The Indian Horse Relay, hosted by the Shakopee Mdewakanton Sioux Community, is a spectacle.
It’s the ultimate display of Indigenous horsemanship and it takes place south west of Minneapolis.
“If you haven't heard about relay, you should look it up. And if you're ever in Minnesota you should come to Canterbury Park Indian Horse Relay, hosted by the Shakopee Mdewakanton Sioux Community,” Indian Relay coordinator Andy Vig said.
On Aug. 24-26, 16 teams competed from the Dakotas, Oregon, Montana, Wyoming and Alberta, Canada.
Women and men competed in the horse relay, where bareback riders race around the track on one horse before leaping off the horse and hopping onto another.
“We have a women's relay now where we have two horses and we do one exchange,” said Hailey Vigen, Mandan, Hidatsa and Arikara Nation.
This year the Oglala Sioux Brew Crew won the championship.
“It takes a lot of practice and confidence in your team that you can work together. And then now being acquainted with these horses, knowing horses, you know, like we've been riding with horses since we were little boys. They're like these, these are really high strung animals, these thoroughbreds,” said Allison Red Crow, Blackfeet.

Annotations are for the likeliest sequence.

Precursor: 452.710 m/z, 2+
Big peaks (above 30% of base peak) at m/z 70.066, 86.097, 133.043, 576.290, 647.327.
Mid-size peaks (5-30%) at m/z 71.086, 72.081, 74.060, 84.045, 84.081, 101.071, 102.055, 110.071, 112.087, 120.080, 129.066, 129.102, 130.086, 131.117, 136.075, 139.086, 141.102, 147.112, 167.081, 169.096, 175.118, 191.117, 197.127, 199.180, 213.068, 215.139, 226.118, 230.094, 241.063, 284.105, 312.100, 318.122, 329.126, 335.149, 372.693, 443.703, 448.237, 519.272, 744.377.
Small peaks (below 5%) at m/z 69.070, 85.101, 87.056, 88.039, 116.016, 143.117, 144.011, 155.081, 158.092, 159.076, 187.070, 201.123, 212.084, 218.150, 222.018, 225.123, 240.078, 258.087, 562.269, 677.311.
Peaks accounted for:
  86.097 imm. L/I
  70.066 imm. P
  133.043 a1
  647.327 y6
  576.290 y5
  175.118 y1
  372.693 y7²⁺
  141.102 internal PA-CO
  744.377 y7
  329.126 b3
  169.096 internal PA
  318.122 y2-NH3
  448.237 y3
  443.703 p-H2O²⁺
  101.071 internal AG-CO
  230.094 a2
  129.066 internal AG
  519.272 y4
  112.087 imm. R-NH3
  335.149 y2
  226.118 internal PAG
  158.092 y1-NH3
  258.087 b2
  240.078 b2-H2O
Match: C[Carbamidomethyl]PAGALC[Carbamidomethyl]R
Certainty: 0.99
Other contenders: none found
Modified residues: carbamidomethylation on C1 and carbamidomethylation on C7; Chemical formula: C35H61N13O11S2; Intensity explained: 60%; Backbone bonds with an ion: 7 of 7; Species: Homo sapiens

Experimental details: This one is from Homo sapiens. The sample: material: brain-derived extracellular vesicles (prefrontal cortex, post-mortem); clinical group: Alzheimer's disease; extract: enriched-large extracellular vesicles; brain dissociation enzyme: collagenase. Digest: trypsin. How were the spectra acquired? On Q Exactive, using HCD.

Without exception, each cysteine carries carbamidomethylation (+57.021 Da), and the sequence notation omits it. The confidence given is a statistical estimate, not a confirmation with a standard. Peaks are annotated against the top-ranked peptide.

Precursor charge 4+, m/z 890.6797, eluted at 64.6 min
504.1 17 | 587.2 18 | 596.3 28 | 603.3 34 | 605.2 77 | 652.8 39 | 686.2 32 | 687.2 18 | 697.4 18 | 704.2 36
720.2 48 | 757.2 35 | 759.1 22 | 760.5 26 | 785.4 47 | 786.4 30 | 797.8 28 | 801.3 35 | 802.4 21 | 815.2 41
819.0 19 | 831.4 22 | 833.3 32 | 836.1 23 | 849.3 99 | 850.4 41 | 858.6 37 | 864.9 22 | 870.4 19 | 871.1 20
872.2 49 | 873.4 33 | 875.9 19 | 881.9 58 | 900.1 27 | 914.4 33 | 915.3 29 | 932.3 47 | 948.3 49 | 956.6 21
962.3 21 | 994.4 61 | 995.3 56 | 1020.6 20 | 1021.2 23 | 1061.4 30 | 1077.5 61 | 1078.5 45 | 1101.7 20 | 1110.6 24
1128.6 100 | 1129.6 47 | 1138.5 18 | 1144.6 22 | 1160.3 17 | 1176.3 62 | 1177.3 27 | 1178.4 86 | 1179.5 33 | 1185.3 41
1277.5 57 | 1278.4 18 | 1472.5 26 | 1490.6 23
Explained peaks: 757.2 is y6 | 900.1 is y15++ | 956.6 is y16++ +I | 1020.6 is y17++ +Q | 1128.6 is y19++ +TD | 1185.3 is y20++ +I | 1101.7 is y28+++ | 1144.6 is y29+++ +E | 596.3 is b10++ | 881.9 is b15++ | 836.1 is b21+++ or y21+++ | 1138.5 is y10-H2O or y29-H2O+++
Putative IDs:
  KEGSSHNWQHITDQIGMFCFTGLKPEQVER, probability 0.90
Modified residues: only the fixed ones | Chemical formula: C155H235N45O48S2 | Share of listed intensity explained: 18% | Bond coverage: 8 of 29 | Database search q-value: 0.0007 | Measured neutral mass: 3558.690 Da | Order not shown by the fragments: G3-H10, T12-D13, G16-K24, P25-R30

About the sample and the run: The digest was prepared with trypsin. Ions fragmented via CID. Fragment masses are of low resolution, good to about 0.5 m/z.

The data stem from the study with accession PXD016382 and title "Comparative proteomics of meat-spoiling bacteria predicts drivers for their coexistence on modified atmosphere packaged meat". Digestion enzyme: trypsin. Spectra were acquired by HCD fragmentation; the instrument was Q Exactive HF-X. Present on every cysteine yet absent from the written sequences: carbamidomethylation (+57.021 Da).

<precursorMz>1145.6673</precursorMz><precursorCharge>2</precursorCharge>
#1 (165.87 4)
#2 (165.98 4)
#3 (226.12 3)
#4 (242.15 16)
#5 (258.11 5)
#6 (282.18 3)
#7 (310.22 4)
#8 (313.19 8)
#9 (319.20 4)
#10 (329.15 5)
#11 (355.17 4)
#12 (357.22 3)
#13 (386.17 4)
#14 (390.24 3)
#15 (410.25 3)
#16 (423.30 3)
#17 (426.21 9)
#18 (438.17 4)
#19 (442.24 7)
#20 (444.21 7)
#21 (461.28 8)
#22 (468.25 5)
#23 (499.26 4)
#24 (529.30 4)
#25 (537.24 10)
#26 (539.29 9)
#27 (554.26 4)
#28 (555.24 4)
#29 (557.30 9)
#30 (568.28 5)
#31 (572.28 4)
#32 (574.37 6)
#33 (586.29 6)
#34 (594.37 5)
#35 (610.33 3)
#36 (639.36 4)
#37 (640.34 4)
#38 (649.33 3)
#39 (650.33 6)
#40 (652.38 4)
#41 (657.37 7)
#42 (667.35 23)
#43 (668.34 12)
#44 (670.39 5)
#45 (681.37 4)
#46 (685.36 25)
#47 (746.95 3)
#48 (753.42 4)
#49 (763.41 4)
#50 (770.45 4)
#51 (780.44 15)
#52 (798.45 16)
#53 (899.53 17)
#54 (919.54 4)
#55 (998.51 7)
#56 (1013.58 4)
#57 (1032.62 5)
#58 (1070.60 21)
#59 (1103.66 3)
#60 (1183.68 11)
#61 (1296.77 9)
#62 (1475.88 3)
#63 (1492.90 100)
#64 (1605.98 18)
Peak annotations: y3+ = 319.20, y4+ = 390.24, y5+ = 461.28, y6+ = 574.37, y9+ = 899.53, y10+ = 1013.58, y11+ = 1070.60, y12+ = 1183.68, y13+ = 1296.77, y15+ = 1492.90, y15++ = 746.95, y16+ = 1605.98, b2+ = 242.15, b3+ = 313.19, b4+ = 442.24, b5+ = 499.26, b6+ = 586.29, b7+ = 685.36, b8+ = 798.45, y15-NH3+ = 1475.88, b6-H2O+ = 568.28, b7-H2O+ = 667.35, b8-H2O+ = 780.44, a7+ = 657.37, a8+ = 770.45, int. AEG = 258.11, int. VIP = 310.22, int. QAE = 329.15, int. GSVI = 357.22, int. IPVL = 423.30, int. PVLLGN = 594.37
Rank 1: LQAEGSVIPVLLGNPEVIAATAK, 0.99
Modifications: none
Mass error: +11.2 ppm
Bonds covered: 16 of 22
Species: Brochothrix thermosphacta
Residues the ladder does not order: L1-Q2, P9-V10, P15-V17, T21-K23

Muggers are the other team members and their job is to make sure the rider makes it on the horse. The horses are bred to race.
Cody Big Tobacco, Blackfeet, rides for the Old Sun Team. It’s part of his heritage.
“To be a role model for the kids back at home and I'll show them they can go places with their horses and anything they put their mind to,” Big Tobacco said.
On Tuesday, Pikunii Express from the Blackfeet Nation won the first heat, with the Oglala Sioux Brew Crew winning heat 2.
On Wednesday, the Brew Crew won the women’s race, followed by repeat wins by Pikunii in heat 1 and Brew Crew in heat 2.
After the Brew Crew landed the championship on the final day, the Blackfeet team Starr School won the consolation bracket.